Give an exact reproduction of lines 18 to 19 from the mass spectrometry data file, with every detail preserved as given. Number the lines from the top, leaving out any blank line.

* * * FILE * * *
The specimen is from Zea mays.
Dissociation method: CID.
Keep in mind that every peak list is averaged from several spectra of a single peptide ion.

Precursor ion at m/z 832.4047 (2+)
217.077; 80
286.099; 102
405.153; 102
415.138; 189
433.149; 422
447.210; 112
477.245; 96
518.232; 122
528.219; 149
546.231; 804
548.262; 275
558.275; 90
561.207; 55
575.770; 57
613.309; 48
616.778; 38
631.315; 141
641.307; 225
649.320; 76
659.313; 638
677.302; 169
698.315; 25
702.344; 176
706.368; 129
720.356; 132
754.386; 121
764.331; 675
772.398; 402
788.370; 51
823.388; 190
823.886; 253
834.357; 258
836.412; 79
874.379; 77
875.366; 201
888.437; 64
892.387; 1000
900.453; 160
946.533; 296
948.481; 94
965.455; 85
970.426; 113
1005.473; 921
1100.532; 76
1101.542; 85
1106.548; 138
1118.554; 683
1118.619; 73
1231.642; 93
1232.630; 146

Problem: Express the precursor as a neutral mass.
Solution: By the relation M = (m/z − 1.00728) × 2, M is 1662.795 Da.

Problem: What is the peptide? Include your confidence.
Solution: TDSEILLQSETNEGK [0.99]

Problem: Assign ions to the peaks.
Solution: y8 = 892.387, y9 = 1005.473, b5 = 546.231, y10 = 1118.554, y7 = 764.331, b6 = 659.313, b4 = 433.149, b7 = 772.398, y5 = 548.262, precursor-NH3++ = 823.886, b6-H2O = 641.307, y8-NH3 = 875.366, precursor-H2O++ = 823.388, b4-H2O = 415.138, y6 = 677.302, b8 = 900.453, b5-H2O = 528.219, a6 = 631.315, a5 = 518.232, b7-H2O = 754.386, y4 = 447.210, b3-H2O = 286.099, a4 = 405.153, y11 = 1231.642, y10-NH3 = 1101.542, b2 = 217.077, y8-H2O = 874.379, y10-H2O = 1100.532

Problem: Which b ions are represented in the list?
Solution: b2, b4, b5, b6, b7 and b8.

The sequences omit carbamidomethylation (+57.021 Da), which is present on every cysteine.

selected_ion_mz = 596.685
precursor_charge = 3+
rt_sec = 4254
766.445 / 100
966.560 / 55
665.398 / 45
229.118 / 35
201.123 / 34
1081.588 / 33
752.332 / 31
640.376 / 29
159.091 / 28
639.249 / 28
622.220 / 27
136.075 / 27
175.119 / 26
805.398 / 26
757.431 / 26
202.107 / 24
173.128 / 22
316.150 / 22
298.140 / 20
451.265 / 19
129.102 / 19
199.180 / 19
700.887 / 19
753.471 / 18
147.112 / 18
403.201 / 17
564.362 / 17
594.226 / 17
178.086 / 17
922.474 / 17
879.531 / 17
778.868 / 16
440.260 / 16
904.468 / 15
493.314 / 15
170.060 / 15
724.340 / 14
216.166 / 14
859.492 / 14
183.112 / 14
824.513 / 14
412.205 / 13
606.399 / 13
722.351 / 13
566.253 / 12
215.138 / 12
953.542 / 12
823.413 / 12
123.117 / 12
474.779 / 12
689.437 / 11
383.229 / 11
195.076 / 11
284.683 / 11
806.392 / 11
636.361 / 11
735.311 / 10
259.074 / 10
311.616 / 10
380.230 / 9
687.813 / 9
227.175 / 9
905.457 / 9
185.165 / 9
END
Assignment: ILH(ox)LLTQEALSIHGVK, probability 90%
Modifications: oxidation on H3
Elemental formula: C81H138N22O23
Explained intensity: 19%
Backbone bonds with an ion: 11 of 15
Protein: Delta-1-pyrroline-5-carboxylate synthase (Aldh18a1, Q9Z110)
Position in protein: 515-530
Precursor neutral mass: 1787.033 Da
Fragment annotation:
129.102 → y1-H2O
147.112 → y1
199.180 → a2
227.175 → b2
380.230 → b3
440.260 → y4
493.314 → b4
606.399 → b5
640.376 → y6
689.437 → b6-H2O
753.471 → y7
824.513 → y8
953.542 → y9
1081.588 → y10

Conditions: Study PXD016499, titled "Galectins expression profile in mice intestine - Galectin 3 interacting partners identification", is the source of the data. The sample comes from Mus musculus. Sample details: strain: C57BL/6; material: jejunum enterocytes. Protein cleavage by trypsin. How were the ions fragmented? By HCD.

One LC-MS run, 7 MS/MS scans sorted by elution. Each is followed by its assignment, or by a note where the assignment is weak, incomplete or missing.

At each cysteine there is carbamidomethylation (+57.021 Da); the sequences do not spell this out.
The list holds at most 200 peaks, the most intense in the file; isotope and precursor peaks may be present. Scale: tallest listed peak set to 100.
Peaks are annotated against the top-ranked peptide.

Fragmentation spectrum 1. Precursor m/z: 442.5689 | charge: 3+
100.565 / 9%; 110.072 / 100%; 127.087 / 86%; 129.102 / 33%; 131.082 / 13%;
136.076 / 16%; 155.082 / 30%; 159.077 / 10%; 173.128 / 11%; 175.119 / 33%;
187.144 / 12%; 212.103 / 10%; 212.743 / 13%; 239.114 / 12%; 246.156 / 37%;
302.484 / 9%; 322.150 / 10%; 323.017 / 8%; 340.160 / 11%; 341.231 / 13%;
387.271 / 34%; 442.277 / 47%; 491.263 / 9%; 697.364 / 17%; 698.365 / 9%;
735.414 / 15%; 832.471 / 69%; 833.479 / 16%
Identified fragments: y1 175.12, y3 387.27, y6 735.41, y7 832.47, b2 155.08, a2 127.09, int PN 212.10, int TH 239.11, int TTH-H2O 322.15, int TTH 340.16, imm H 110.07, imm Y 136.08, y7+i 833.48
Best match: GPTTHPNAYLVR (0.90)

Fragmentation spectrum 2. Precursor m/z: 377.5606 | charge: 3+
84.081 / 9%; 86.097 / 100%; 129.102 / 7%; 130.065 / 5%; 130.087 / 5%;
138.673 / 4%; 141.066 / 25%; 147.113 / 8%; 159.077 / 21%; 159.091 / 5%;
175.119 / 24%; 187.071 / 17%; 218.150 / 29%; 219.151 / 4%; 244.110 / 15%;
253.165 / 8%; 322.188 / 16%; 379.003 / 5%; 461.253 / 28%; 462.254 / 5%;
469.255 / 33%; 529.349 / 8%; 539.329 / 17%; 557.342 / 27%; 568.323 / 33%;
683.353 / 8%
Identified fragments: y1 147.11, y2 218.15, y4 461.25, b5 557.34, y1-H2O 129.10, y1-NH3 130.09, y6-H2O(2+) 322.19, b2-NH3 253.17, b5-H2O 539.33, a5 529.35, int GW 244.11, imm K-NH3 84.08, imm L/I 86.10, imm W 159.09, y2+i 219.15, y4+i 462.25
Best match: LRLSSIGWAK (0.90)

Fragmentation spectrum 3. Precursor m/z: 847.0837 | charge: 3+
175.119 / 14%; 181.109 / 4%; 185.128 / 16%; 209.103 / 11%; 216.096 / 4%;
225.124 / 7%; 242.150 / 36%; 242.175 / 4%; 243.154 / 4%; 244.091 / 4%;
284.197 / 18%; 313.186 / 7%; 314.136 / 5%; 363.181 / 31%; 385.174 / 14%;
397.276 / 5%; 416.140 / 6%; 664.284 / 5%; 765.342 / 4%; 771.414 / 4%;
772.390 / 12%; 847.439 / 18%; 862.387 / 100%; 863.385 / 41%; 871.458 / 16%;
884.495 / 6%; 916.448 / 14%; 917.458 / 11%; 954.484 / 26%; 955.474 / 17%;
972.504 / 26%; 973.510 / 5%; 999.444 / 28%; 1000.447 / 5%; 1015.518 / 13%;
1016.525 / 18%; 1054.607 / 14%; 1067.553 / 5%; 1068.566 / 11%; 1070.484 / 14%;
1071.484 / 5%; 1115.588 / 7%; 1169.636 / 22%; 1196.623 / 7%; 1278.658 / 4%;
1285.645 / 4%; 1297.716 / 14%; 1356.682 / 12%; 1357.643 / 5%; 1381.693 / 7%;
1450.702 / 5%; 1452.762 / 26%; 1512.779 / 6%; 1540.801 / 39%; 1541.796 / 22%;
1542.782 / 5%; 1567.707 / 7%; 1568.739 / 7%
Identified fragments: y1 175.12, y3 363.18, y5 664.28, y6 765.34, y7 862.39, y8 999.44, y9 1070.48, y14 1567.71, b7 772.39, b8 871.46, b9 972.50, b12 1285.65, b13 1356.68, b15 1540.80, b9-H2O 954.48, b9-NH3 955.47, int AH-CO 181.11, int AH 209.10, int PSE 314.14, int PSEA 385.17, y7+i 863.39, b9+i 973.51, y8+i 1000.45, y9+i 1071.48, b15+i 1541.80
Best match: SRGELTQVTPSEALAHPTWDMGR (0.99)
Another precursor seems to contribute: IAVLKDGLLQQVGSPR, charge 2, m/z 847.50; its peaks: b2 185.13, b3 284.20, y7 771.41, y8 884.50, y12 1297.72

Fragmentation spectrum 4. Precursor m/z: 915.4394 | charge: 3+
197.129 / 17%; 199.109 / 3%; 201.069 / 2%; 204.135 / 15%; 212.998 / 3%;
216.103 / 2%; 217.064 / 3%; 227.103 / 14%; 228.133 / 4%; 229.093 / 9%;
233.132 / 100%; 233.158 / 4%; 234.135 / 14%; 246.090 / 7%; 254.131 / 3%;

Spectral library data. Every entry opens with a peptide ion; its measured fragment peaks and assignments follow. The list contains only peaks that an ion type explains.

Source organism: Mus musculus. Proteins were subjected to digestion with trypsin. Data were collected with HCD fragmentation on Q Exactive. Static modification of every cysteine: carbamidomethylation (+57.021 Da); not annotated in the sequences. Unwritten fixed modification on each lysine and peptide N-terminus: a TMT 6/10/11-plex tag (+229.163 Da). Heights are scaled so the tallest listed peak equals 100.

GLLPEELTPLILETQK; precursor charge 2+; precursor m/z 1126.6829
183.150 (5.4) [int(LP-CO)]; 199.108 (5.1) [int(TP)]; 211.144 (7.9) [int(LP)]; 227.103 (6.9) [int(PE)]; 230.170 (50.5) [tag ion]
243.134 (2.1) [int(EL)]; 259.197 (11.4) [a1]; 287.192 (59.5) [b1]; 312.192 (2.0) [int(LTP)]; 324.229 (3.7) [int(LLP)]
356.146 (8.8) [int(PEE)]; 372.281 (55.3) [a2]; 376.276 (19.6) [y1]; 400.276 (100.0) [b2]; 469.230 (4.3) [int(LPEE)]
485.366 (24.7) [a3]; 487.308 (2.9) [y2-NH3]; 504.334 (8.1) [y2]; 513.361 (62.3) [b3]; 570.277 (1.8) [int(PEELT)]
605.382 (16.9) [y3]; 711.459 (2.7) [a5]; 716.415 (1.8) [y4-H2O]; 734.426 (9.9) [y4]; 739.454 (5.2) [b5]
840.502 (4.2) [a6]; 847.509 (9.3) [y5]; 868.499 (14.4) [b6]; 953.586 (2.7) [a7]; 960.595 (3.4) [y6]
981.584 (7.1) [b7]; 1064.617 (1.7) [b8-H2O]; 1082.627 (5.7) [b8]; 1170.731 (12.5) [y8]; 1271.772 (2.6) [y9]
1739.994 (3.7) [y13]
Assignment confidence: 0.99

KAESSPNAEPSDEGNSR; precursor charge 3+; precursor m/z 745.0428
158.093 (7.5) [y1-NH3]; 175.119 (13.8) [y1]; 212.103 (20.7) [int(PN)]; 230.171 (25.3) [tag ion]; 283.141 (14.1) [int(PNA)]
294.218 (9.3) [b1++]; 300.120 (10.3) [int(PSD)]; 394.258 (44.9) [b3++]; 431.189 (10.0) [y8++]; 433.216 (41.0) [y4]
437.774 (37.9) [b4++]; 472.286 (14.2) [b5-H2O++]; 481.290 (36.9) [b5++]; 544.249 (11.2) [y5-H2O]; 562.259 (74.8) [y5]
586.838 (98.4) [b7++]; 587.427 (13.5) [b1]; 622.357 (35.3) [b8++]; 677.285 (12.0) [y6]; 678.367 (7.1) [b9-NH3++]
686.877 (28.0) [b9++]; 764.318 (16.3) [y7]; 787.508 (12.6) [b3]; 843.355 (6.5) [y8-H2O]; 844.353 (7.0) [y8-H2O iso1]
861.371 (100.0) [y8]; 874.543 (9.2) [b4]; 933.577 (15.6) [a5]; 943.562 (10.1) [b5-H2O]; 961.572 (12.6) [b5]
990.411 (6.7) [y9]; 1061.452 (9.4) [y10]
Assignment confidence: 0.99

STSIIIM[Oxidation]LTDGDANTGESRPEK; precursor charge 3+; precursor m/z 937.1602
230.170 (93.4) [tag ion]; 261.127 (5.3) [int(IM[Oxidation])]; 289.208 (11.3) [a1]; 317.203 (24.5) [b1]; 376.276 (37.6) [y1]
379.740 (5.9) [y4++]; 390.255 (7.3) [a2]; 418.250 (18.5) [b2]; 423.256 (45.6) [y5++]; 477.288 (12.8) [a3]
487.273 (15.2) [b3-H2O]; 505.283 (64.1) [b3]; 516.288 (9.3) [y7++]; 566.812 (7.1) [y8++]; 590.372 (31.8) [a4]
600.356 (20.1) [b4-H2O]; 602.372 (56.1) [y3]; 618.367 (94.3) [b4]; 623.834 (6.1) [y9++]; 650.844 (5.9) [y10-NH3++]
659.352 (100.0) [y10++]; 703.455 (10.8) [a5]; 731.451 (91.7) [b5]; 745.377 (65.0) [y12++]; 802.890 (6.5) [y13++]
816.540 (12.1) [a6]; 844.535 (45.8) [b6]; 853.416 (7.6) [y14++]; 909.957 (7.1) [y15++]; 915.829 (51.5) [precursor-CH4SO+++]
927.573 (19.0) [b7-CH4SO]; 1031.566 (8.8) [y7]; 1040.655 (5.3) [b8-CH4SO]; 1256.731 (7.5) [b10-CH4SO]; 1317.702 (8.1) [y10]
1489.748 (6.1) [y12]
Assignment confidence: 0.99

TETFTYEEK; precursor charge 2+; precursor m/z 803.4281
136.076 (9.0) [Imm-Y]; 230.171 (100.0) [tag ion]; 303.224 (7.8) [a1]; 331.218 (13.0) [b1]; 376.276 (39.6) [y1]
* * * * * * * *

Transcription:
575.770; 57
613.309; 48